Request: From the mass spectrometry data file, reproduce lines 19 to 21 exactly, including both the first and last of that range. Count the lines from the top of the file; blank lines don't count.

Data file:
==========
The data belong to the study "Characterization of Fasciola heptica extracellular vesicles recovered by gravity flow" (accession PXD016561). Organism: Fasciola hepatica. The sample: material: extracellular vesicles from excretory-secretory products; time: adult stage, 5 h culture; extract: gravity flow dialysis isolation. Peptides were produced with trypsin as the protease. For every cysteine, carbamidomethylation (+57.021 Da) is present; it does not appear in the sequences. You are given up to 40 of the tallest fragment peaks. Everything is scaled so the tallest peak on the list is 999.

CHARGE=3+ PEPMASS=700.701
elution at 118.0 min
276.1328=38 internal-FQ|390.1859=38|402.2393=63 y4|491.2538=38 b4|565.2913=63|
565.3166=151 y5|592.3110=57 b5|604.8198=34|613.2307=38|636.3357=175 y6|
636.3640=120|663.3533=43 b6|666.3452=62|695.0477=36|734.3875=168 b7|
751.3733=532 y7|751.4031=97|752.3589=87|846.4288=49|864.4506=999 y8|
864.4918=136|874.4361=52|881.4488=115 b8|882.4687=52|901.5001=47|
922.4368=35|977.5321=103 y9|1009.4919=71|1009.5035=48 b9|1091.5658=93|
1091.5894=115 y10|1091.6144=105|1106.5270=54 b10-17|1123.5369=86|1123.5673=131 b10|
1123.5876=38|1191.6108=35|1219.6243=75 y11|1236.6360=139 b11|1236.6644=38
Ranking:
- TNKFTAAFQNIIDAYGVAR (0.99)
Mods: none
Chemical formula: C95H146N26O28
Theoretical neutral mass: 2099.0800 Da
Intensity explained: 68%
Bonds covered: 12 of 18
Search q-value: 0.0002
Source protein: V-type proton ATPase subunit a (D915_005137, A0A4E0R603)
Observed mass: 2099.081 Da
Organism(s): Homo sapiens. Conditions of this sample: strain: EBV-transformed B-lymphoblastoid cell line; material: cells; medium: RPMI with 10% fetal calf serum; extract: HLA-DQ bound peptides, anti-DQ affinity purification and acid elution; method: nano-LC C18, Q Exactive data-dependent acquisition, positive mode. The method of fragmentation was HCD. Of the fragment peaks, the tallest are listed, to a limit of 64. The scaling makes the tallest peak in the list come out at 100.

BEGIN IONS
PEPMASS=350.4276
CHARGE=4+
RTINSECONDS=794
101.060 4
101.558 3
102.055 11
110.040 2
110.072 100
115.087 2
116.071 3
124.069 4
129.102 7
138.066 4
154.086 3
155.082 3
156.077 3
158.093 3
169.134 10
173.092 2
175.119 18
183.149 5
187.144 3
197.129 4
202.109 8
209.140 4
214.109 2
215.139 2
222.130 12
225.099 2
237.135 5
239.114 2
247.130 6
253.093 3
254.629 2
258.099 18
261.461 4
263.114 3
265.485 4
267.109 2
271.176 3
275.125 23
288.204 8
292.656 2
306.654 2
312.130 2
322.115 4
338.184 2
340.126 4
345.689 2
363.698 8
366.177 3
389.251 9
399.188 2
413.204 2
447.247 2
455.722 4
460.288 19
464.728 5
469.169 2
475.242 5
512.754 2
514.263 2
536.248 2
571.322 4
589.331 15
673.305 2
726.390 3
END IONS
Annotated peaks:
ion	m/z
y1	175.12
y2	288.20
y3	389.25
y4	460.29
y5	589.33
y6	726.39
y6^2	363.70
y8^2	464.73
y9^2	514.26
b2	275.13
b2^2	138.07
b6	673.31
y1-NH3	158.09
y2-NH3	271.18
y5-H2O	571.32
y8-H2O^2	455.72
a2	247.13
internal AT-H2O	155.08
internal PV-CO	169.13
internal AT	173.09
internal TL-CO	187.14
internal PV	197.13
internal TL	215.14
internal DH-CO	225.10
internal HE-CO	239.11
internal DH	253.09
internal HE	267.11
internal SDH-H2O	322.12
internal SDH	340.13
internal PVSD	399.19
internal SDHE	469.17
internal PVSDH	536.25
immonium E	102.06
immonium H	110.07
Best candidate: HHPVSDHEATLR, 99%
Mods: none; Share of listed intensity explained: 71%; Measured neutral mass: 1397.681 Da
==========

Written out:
Search q-value: 0.0002
Source protein: V-type proton ATPase subunit a (D915_005137, A0A4E0R603)
Observed mass: 2099.081 Da